11

I had to take a 3 year career break to deal with a long running family commitment and I am now returning to my normal career and applying for jobs. How should I answer the usual question of "What salary are you expecting?". It could come up either on application forms or in-person at interview.

I am applying for senior software engineer roles and I am quite rusty after 3 years out of the field. I was very good at what I did previously and I don't doubt my ability to eventually get back up to speed again but I am going to be rusty for a while.

I'm not sure if its wisest for me to:

  1. Ignore the career gap and just submit the going rate for people with my years of experience as if there was no career gap.
  2. Propose a lowball number to get my foot in the door, in which case what % below the normal rate should I use? But my experience in the past is whatever salary you start at then limits future pay rises - I can remember managers saying "we are only allowed to give x% increase on your current salary". So once I got up to speed again, I'd have to move on I think.
  3. Politely refuse to answer and tell the employer to propose a number (I could say that at interview but how to answer the question on an application form?)

Or any other advice?

  • Possible duplicate of How can I determine a reasonable salary to ask for? – gnat Jun 19 '17 at 11:39
  • 2
    @gnat OP is specifically asking how to deal with negotioations after long career break; not with negotioations at all. – Crowley Jun 19 '17 at 11:52
  • 2
    @gnat nothing to do with that question. This is about picking the right approach after a long absence for an industry that changes every five minutes. – Richard Says Reinstate Monica Jun 19 '17 at 12:41
19

Never low-ball yourself unless you're in an extraordinary position. I had to do it after my stroke to get back to being employed. Again, mine was an extreme example, and I only did it for my first job after my illness to establish a work history again. I was out of work for a much longer time as well.

After a gap, low-balling yourself sends a message to employers that you are either desperate, or your skills aren't up to date, or that there is something about you that makes you worth less.

Option 3 is the best approach unless you have to put an amount down. If that is the case, give a range around the average. salary.com will give you the range for someone with your experience.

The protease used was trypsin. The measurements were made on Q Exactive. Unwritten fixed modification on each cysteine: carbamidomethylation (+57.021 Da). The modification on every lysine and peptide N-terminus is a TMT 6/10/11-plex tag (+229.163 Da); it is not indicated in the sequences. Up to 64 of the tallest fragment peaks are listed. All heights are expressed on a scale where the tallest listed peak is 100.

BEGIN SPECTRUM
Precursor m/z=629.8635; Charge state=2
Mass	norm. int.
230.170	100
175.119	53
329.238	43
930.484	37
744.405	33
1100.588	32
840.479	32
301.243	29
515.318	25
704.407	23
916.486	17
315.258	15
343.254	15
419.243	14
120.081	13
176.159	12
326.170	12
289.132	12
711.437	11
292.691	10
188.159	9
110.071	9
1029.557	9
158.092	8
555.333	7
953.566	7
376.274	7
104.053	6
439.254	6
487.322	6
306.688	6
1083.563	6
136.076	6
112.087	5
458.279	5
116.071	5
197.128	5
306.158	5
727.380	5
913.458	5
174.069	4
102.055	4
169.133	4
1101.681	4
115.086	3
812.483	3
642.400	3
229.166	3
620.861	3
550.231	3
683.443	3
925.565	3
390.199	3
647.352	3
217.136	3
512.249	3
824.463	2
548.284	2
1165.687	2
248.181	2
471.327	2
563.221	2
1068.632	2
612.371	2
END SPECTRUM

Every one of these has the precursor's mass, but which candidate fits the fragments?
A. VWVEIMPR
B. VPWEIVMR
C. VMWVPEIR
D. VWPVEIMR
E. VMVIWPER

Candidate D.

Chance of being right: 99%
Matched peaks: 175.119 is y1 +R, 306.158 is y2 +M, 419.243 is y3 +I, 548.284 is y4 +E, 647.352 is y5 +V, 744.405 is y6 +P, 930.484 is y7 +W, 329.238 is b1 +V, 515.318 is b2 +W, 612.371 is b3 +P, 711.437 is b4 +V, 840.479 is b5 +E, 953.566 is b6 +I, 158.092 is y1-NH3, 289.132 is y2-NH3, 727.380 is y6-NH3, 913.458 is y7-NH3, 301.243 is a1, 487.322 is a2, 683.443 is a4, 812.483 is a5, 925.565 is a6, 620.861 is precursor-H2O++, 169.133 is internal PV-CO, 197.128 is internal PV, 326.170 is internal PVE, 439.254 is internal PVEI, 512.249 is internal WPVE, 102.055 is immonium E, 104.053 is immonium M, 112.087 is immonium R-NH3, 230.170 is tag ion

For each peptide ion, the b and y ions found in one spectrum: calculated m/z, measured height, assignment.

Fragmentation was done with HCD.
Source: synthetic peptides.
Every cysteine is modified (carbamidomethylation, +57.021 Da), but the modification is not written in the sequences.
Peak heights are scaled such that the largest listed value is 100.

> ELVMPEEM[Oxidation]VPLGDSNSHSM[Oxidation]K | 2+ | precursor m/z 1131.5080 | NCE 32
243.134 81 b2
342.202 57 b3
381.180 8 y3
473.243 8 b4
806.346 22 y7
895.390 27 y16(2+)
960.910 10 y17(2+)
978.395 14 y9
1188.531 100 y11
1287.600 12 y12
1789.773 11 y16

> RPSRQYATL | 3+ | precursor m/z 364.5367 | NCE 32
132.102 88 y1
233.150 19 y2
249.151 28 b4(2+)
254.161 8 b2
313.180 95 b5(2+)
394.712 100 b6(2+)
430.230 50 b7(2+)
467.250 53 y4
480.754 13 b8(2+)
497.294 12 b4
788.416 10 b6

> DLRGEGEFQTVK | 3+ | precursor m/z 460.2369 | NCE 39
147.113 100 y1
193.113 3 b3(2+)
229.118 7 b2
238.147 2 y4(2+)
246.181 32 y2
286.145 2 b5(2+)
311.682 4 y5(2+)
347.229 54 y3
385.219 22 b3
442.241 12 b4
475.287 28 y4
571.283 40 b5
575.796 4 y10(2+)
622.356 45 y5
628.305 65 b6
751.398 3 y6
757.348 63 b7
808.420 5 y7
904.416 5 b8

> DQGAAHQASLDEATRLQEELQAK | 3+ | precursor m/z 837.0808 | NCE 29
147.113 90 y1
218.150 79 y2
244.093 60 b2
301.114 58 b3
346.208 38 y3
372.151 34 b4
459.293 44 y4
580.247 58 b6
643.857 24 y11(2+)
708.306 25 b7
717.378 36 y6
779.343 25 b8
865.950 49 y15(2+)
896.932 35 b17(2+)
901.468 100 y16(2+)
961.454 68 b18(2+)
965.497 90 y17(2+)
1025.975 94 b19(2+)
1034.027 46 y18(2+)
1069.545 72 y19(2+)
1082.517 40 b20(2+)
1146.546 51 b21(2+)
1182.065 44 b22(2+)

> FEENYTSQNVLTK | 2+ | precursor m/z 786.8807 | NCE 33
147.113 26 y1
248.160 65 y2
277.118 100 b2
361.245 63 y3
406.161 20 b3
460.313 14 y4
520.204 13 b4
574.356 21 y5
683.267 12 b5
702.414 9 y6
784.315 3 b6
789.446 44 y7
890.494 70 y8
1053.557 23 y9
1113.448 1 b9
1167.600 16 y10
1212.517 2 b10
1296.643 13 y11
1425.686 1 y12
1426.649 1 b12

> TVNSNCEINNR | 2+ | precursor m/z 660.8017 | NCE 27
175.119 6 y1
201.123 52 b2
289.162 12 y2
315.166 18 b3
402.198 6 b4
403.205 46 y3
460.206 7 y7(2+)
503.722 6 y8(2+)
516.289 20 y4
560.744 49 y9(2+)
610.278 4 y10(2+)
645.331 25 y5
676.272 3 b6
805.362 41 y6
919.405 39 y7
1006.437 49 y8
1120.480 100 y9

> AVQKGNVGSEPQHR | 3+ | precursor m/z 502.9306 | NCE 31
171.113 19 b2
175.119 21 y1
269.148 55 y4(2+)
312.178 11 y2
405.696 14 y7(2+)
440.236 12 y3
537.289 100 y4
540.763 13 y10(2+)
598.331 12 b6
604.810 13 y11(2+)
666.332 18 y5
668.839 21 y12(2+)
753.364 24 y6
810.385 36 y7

If pressed to explain the gap, explain that it was a family commitment and then talk about how you kept your skills fresh during the gap. De-emphasise being rusty. I've been there and it only took me about a week to get back to speed after being gone for over 5 years.

You may have forgotten some syntax and details, but your methods and skills never rot.

Be confident and go in like you deserve to be paid at least the average for your field, and you'll get the job. If they hold the gap against you, then you've just screened out a bad employer.

The demand for IT people is fairly high right now, so you shouldn't have too much difficulty

9
+200

A couple of thoughts:

  1. While three years is a long time in IT in general, it is also a short time in the particular. In other words, while it is true you are behind cutting edge firms, it is also true the technology that you implemented three years ago is probably in production and probably still considered a standard in most companies - so your skills are not useless or even out-of-date in that respect.

  2. As a senior engineer, you know HOW to code well and properly. You know HOW to design solutions "the right way" and you know HOW to troubleshoot issues and find solutions quickly and HOW to avoid messes. In fact, a senior person is best to put in front of new technology precisely because of their background of knowing how to do stuff the right way. You still have this -- and should use that fact in the hiring process.

Therefore, you have only one worry: Jobs that require skills that you have missed in the past three years.

Recommendation

If you are applying for a job in a cutting edge shop where nobody will have any more experience than you in that tech stack, stay with market rates.

If applying for a corporate job where the technology from three years ago is the matured standard, stay with market rates.

For jobs that use technology you missed, be a little flexible if the position excites you - but, still remember you are a senior person - that is your true value - and that is what they are buying - not technology of the moment skills.

2

Honestly market yourself for a fair price and be able to explain why. If you were off for 3 years, but your skills did not become stale or otherwise suffer, there is no reason to take a hit on your pay, especially if you bring more to the table such as uncommon management skills.

Keep in mind that the overall labor market is very much in the worker's favor right now, especially anyone with technical skills.

If you have some difficulty backing up your message in the interview, your credibility could be questioned a bit. But you should be able to tweak your message a bit and go to another potential employer. You should go in with full confidence.

  • Just to add in the banter conversationally: this answer reminded me when I was off for a couple of years, with a flash or inspiration, similar to the tone of these answers, feeling positive I thought to apply for more senior, or related but lateral roles, as well as the dev, ones I naturally go for. I got back into code though, in the end, but thinking this way (possibly delusionaly) got me some interesting interviews for some interesting roles and perhaps even, thinking about it now, the job I ended up with – PunkUnicorn Oct 31 '18 at 20:50

Your Answer

By clicking “Post Your Answer”, you agree to our terms of service, privacy policy and cookie policy

Not the answer you're looking for? Browse other questions tagged or ask your own question.